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Thread: Hazy Edges

  1. #1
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    Default Hazy Edges

    Hey all,
    This is my first post and I'm looking for a little advice. I'm exposing and printing on a basement rig that I fashioned and my first project went great. Little to no issues at all. We got the exposure time dialed in and the stencils are washing out great. I just burned my screens for another print and the edges are coming out hazy and I can't figure out the issue. The screen almost has a wet appearance just insided the stencil even though they dried overnight. Check out the photo and if you have any suggestions they would be appreciated.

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    looks like some emulsion was still in the stencil. if it hasnt been under sunlight it should continue to wash out. you need to really rinse your screens well and sometimes let them dry flat to avoid emulsion water seeping into the stencil. regardless, a good thorough rinse should help remedy the situation.

  3. #3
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    I'll try rinsing it out more and see if that helps. Thanks for the feedback!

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    If you look at your dried stencil at an angle to the light, you can usually see that shit. It's a bit reflective.
    If you get to it before it has had time to cure into your stencil you can usually get it out by wiping down the down (exposure) side of your screen with a soaked rag.

    Of course it's best to avoid it in the first place, and you do that with a even, thin coat, a good burn, and a thorough washout, as others have said.

  5. #5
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    Yeah, this exact same thing happened to me to some degree for the first 6 months of printing. I was always scared to over-wash my screens cause I worried that the hardened emulsion would rinse out. A few weeks ago after looking around the boards I washed the hell out of my screen, dried it horizontally as Andy suggested, and my screen turned out perfect. I wish I had figured this out earlier. That's part of the beauty of screen printing though for me, almost every print results in finding out some new solution that makes the process a little easier.

  6. #6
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    That's a easy screen to burn, wash the crap out of it. Fresh quality emulsion and good exposure are all you need.

  7. #7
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    We call them snail trails

  8. #8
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    'scumming'

    If you think you are done your washout, run your finger over the surface. If it is sticky or some emulsion comes off, you have not completed your washout. And you have to wash the whole screens - just washing the image area will leave soft unexposed emulsion on the surface in the non-image areas, which will drip back into open areas, especially if you dry them standing up.

    If you lay some newsprint on the washed screen, if it picks up any colour, the screen is not completely washed or underexposed, or both.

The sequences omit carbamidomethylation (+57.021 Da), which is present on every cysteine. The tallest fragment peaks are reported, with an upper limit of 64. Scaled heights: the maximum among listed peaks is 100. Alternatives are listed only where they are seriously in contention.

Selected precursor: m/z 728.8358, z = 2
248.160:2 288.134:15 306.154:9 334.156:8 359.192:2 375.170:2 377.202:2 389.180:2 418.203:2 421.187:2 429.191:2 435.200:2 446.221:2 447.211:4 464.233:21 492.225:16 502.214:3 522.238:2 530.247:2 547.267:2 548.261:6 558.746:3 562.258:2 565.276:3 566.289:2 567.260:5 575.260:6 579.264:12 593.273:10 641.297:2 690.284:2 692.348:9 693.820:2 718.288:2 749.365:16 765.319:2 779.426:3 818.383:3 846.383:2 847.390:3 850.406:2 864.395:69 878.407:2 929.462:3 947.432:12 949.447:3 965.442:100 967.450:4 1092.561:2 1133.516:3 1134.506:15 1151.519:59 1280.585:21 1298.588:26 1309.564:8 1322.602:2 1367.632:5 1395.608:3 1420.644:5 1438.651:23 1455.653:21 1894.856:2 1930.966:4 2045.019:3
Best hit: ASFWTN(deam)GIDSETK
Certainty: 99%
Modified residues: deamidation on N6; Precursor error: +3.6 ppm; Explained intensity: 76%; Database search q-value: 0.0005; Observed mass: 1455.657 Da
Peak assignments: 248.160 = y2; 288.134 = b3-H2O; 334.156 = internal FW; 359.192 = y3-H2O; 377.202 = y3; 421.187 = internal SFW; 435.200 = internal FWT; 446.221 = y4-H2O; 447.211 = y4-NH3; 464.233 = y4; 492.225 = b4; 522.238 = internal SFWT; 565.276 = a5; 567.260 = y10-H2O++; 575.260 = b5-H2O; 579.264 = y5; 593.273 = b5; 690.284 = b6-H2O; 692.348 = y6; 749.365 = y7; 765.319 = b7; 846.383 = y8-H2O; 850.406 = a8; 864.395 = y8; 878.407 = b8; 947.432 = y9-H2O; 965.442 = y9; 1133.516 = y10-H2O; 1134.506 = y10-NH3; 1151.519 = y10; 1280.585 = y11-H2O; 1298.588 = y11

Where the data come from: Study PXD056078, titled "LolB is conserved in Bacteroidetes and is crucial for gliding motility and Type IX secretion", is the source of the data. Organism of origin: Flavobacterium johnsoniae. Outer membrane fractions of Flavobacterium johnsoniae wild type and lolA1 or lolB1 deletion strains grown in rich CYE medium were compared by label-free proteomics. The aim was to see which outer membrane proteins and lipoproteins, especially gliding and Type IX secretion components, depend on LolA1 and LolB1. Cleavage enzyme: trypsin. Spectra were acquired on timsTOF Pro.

if the stencil falls off after a good wash, you are under exposed.

    A well exposed screen will allow you to wash as long as you need to without affecting it.

    A good exposure leaves (a) a 'hard' (not sticky) top surface, and (b) all your detail contained on the film.

    If this is not what's happening, then there are other things to check/change.
    Andymac

    services www.squeegeeville.com
    equipment www.tmiscreenprinting.com

    Todo es empezar.

  9. #9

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    Agree w/everything above..

    The way I do it: After exposing, washing out, then wiping the screen down using a paper towel, I use a compressor w/an air gun attachment to blow out the rest of the water that's in the screen. Most printers I know do this. If you don't have a compressor, just take the paper towel you used to wipe the excess water off, and lightly tap it on the image area of the print side of your screen. It takes a minute, but tapping it like this should open up whatever water was left behind by the final wipe. Then do as Andy said and lay horizontally to dry..

    Sometimes a little bit of water dries in the screen anyway. It will block the image, as you already found out. Like crosshair mentioned, you can see this when u hold it to the light at an angle. Even if you wait too long, and it dries in the screen, I've found using a little spit gets it right out. Spit on your finger (that's what she said), then rub it into the spot on the print (exposure) side until it clears up. Works like a charm! Also, if you don't notice it 'til after you've started printing, no worries, just clean the screen of any ink and spit away..

    Dog spit might work better.. let me know..

  10. #10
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    Thanks for all the feedback, I appreciate it. Got a better exposure and washed out the image thoroughly and it turned out great. No more snail trails.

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